I once read the memoirs of a Russian official and traveller who, just over two hundred years ago, travelled to Left-Bank Ukraine. What was his surprise when it turned out that the Little Russians – today’s Ukrainians – totally disagreed with him and treated the Ruthenians as a foreign nation, scaring their children with the Muscovites. Another good example is Taras Shevchenko, the best-known Ukrainian poet, a recognised symbol of Ukrainian national identity and, at the same time, the voice of the Ukrainian peasantry. One of his best known poems, Katerina, begins with the words – ‘Fall in love, dark-browed maidens, But not with Muscovites, They will only hurt your heart…’. There is no trace of love for Russians here, quite the opposite. At the same time, many sources indicate that the ‘lords’, i.e. the Polish nobility, were treated by Ukrainian peasants not as strangers, but as a native factor.

Taras Shevchenko in exile.

So who did the Ukrainians identify with, if not the Russians?

The Ukrainian national idea, which was born in the first half of the 19th century, demanded recognition of the inhabitants of today’s Ukrainian territory – at that time in Polish they were called Ruthenians, and in Ukrainian: Ruthenians, Little Russians or Ukrainians, as a separate nation. It was directed against the Poles as well as against Russia. In the 19th century, the dispute with the Poles – who had already recognised the Ruthenians as a separate nation during the January Uprising – was essentially about whether the two nations were to live together in the future, in a rebuilt Poland – as a federation, or at least a confederation – or separately. The dispute with the Russians, on the other hand, was of an absolutely existential nature – whether the Russian Empire was to be a state of two nations originating from the former Ruthenia (Rus’): Great Ruthenians (Russians) and Little Russians (Ukrainians), and from the beginning of the 20th century – whether Ukraine was to be independent, or whether all the Eastern Slavs constituted a single Russian/Ruthenian nation.

The imperial bureaucracy tried to stop the development of the Ukrainian national movement with repressive measures – for example, in 1863 Interior Minister Valuyev declared that ‘there was, is and can be no Little Russian language’. In 1876, Tsar Alexander II even banned the printing of fiction in Ukrainian, except with the permission of the chief censor in Saint Petersburg. At the same time, in Austrian Galicia, Ruthenian nationalists fought fiercely against the Muscovite movement, which proclaimed cultural, political and later national community with the Russian nation. However, after the 1905 revolution, it became clear to many sober-minded Russian elites that the Ukrainians were becoming a separate nation and that the Russian state had to accept this by granting them autonomy, something which the empire and Russian nationalists, especially the Black Hundred, continued to oppose. Unfortunately, Lenin and his successors led Russia out of European civilisation, and the ideas of the Black Hundred, frozen for over seventy years, were revived in the 1990s.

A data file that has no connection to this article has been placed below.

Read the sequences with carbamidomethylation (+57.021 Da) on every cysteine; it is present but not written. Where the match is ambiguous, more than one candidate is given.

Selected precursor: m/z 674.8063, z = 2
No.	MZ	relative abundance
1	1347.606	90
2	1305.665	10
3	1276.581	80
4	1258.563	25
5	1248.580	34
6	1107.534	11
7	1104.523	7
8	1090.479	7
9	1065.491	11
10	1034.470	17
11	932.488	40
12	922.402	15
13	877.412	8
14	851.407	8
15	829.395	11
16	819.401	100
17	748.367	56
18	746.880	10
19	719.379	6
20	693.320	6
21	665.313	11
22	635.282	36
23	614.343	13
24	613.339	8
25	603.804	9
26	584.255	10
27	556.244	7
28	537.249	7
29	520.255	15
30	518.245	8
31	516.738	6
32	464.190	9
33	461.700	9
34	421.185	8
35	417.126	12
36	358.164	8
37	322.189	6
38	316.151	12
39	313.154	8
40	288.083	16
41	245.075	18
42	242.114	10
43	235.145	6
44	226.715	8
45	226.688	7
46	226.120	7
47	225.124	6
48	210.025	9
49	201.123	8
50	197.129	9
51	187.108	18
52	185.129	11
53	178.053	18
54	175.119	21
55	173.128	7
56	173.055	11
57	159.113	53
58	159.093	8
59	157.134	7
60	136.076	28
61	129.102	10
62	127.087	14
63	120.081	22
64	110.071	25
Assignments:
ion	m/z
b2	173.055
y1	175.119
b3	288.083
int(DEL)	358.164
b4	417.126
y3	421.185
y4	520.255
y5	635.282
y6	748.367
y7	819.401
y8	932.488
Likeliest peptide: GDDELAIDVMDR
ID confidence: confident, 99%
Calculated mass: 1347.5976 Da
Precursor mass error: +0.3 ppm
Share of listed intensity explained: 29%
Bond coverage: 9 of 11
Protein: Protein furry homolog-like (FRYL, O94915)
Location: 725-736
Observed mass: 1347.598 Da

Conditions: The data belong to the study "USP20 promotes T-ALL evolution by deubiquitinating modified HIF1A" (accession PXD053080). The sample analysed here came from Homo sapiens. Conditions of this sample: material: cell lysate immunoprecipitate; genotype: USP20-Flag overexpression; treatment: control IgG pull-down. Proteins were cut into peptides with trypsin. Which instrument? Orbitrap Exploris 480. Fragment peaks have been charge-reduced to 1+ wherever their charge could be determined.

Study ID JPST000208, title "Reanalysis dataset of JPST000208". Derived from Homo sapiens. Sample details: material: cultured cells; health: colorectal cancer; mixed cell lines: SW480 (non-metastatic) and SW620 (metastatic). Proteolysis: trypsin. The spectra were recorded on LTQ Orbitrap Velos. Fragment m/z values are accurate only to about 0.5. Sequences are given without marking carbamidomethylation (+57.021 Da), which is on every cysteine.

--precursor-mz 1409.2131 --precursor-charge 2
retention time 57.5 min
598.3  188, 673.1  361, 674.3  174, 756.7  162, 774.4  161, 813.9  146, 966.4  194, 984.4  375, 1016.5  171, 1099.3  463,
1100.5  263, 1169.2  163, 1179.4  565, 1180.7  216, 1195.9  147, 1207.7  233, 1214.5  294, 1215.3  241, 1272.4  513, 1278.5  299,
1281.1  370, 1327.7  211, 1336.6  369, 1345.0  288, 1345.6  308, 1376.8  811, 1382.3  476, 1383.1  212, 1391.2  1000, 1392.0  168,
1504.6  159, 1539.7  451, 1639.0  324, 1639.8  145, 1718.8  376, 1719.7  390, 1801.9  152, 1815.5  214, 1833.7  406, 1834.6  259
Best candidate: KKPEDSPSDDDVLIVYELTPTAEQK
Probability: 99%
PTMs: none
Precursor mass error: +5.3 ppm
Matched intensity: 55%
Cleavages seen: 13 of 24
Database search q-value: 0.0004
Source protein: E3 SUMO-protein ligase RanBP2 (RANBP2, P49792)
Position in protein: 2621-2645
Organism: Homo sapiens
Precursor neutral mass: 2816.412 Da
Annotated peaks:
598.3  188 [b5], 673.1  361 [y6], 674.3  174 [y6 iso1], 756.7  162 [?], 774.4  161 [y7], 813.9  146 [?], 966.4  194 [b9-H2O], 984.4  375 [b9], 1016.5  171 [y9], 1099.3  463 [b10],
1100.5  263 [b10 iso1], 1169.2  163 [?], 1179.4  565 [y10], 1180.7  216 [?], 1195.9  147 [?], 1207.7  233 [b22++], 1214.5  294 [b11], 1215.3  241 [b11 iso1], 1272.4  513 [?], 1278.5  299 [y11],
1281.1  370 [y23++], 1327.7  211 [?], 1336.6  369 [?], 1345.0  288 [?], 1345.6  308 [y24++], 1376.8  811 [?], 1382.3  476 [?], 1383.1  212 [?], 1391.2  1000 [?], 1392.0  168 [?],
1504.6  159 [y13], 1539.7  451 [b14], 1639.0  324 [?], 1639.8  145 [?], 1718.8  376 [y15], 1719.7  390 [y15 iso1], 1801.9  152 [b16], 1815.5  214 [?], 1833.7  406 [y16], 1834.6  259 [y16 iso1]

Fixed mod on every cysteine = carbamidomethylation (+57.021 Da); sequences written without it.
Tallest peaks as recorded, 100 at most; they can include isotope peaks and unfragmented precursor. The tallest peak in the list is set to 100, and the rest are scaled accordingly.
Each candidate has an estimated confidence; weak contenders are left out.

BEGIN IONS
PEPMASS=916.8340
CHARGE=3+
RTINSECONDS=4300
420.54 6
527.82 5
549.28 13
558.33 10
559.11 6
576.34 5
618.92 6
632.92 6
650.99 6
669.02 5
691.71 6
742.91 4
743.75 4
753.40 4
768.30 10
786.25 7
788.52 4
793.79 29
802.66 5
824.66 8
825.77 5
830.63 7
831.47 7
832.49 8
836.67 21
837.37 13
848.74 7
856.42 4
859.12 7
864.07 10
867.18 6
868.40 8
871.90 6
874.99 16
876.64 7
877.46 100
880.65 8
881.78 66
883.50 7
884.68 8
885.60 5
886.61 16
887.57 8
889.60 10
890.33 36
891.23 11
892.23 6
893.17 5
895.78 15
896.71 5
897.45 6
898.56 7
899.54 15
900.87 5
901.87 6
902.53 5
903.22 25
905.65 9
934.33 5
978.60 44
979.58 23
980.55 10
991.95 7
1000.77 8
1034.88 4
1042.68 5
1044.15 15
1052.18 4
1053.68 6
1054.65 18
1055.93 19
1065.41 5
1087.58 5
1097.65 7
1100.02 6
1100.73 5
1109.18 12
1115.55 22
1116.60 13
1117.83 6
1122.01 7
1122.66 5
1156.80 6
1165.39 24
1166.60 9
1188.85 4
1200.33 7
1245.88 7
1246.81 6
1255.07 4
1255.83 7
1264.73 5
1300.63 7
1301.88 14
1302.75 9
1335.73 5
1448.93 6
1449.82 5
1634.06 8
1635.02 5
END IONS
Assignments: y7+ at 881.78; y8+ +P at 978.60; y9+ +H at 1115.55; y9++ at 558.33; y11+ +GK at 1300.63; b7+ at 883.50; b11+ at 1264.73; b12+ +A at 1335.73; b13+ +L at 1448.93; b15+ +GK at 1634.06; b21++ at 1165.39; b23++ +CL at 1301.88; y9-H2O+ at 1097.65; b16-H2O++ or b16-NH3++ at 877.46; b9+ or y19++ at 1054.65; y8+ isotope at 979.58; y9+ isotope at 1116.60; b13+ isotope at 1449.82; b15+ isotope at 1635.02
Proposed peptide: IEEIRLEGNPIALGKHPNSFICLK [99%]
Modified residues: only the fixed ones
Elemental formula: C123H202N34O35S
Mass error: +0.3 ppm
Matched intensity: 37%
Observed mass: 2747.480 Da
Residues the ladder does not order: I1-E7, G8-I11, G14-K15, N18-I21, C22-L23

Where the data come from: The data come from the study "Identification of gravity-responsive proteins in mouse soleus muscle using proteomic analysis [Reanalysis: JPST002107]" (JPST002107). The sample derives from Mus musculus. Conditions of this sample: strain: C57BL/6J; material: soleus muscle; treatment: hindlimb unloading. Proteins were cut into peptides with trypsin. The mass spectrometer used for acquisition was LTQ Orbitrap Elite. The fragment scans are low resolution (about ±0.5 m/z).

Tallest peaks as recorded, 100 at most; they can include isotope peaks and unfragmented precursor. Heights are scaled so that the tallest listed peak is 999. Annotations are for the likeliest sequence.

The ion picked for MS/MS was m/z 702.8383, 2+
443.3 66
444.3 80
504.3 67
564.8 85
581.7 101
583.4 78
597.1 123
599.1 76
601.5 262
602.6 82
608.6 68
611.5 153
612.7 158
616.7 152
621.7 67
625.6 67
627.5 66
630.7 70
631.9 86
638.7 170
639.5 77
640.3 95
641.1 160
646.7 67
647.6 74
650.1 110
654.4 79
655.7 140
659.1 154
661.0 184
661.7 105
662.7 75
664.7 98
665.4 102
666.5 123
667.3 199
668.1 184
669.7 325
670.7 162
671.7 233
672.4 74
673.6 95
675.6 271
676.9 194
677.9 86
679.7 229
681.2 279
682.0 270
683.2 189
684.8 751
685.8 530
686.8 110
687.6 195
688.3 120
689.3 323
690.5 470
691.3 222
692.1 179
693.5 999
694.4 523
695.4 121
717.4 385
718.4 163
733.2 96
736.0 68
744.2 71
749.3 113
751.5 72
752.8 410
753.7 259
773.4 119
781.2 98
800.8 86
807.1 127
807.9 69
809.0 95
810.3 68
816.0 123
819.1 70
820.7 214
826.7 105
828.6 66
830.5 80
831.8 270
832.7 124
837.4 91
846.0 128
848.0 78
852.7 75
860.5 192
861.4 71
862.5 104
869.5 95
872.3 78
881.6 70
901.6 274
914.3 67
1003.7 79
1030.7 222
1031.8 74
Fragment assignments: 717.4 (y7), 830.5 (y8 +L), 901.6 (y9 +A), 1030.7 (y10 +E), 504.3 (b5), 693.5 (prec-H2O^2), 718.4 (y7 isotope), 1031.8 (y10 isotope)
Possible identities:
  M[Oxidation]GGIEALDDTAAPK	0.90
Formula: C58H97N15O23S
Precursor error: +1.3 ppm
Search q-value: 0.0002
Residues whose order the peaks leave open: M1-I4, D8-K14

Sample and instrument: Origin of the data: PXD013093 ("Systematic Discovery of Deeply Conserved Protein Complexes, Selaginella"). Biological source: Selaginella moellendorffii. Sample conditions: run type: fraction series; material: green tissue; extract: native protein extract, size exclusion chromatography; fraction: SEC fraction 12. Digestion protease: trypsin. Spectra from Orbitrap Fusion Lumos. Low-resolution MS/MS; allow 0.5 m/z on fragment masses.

Secretariat of the Ukrainian Central Council from 1917. From the left: Paweł Chrystiuk, Mykoła Stasiuk, Borys Martos. Seated are: Ivan Steszenko, Khrystofor Baranovsky, Volodymyr Vynnychenko, Serhiy Yefremov, Symon Petliura.

It should be noted that Ukrainian political culture and, to a large extent, mentality are similar to those developed in the pre-partition Polish-Lithuanian Commonwealth. The Russians cannot understand this, they cannot see that they are dealing with a completely different state – not only politically, but also nationally – and that this is a fundamentally different political culture. More or less consciously, they are guided all the time by the all-Russian ideology – not only Putin and his advisers are not free from this, but also many intellectuals, oppositionists, who so longingly refer to the slogans about ‘brotherly nations’.